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Swatch Watch Usa - Creative Market Strategy

Essay by   •  October 16, 2010  •  Case Study  •  1,545 Words (7 Pages)  •  2,546 Views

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Case 2 Analysis

Swatch Watch U.S.A.: Creative Market Strategy





Marketing Strategies 5




Switzerland was an industry leader in the watch market up until the 1970's when the digital watch was introduces to consumers. The digital watch was inexpensive to manufacture and could be produced in mass. It created a whole new market by making watches inexpensive enough for all classes of people. The Swiss did not respond to this new competition and began to lose their market share. The Swiss watchmakers still produced high end watches for the wealthy, but did not compete for the lower end market.

In the 1980's the Swiss watchmakers began to realize they needed to change their business model to fit in to the new global market place. They needed to not only change their views of the market but the infrastructure of watch manufacturing. In order to compete on a global level they needed to improve their technology, design products that would appeal to new markets and be able to compete with other companies both in quality and cost.

The development of Swatch® allowed one company, the Swiss Corporation for Microelectronics and Watchmaking Industries (SMN), to do just that. SMN developed a product that was appealing to a younger target market. Their new design, distribution and production strategies created a niche market that became popular worldwide. The company developed an advertising campaign that was new to the watch industry and was strongly directed at a younger audience.


For years the Swiss watch industry had a competitive advantage on the watch market, in fact they had little or no competition and often had waiting lists for their watches. In fact, in the 1950's the Swiss held an estimated eighty percent of the free-market share (Keegan, p 219). Their product was of high quality and held great appeal to their target market. Despite their success they only had a small corner of the potential market as the majority of the world's population could not afford a Swiss watch. In the 1970's electronic watches were introduced to the market. Inexpensive and easy to mass produce the new digital watches made watches available to a much larger section of the population. Although the Swiss still held on to the high-end watch market they were no longer the dominant competitor in the market.

The Swiss ignored the new market. They continued to produce "luxury" watches that were only sold at exclusive stores. Their management attitude remained fixed. Rather than examining the infrastructure of their companies and looking for ways to improve their competitive advantage, the companies chose to continue to produce the same product they had always produced regardless of what the market was looking for.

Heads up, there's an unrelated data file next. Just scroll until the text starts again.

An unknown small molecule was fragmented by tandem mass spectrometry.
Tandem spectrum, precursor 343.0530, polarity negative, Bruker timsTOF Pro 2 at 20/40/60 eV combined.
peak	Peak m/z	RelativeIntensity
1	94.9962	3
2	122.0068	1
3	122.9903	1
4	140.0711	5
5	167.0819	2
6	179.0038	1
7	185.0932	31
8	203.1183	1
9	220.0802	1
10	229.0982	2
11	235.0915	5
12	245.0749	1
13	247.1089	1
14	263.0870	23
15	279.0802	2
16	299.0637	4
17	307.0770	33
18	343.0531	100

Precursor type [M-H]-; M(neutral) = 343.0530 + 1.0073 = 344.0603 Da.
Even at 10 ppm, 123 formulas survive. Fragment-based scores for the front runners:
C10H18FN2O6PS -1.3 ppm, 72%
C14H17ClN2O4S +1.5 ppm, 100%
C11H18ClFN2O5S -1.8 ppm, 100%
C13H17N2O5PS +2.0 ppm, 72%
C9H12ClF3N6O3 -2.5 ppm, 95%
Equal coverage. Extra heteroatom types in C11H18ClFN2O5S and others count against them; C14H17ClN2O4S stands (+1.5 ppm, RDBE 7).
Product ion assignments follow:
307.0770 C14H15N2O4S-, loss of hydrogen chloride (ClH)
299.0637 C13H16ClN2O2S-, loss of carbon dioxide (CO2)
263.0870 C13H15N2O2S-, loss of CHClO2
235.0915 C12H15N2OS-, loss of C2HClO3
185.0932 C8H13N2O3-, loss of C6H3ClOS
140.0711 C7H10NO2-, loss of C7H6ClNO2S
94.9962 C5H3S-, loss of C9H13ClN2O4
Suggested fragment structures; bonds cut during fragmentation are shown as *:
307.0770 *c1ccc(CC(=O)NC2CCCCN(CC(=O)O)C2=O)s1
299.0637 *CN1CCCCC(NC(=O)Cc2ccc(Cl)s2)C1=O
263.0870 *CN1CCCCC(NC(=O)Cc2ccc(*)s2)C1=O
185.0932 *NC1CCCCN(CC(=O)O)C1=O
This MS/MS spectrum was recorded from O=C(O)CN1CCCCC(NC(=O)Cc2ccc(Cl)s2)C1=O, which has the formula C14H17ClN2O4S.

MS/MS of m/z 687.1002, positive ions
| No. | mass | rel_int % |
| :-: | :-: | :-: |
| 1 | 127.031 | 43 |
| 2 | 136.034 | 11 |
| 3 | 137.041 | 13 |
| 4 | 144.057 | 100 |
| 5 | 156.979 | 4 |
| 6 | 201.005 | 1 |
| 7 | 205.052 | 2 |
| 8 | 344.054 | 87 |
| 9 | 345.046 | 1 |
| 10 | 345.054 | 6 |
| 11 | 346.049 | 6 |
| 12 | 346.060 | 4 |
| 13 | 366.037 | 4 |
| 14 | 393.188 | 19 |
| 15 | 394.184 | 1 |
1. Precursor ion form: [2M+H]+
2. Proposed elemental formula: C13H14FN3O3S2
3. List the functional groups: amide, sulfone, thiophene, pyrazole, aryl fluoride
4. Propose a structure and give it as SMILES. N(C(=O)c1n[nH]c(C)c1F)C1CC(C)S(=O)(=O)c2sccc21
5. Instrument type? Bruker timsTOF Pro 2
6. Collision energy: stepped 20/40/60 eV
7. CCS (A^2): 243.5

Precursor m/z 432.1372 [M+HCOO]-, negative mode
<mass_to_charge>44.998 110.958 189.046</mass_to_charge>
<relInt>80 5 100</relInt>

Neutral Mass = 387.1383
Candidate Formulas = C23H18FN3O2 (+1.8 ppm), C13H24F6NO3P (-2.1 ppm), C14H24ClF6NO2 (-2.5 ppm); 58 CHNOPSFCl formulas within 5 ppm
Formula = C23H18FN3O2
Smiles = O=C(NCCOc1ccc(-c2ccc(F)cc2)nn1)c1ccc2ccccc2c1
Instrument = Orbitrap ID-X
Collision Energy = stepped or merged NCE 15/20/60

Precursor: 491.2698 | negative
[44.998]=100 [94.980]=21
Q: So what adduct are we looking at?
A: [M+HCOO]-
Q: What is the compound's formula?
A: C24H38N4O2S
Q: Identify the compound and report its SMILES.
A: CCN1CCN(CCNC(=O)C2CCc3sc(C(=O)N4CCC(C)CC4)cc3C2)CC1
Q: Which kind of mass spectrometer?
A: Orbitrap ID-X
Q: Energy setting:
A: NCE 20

Although their expertise and knowledge of the creation of top quality watches did not change, their refusal to conduct market research, change their technology and move into the newly created markets caused them to loose their advantage. There was now substantial competition and this new competition was very aware of what the market was looking for and strove to fulfill those needs.


In the 1980's the merger of two companies helped create a new market for Swiss watches. Asuag and SSIH merged to create Swiss Corporation for Microelectronics and Watchmaking Industries (SMN). This merger was extremely advantages to both companies as it brought together new technology with brand recognition. The new company broke into the watch market by using a number of creative strategies. The new CEO, Ernst Thomke, restructured the managerial section of the company by bringing in new, creative executives who were hired for their creativity and energy rather than their experience in the field.

The first step to gaining entry into the new market was the creation of a redesigned product. The Swatch® watch was the product that did that. It was easy to produce, had simpler components than typical watches and was able to be produced in mass quantities and is manufactured by robots rather than employees. Despite the simplicity of design it still offered benefits, such as being shock resistant and water-resistant, that more expensive watches offered.

Marketing Strategies

By introducing the Swatch® as a fashion accessory rather than just a timepiece, the company gained competitive advantage over other watch manufacturers. Swatch® had created a niche market that other companies were not able to immediately compete in.

Their unique design strategy set them apart from other companies. They simplified the process by limiting the overall style of the watch to four designs, but changed the face of the watches as often as every three months. They used the faces to reflect the season or a theme and named each new group of designs. In addition, the design made it possible to change the look of the watch without having to change the production process.

Another way SHM executives controlled the market was by limiting distribution. Many other manufacturers were selling their watches everywhere, including supermarkets and drug stores. The Swatch® was only available from certain locations and by limiting availability Swatch® has remained more exclusive than other watches in its price range. Another distribution strategy the executives at SMN employed was limiting the time each design was on the market. By issuing new designs as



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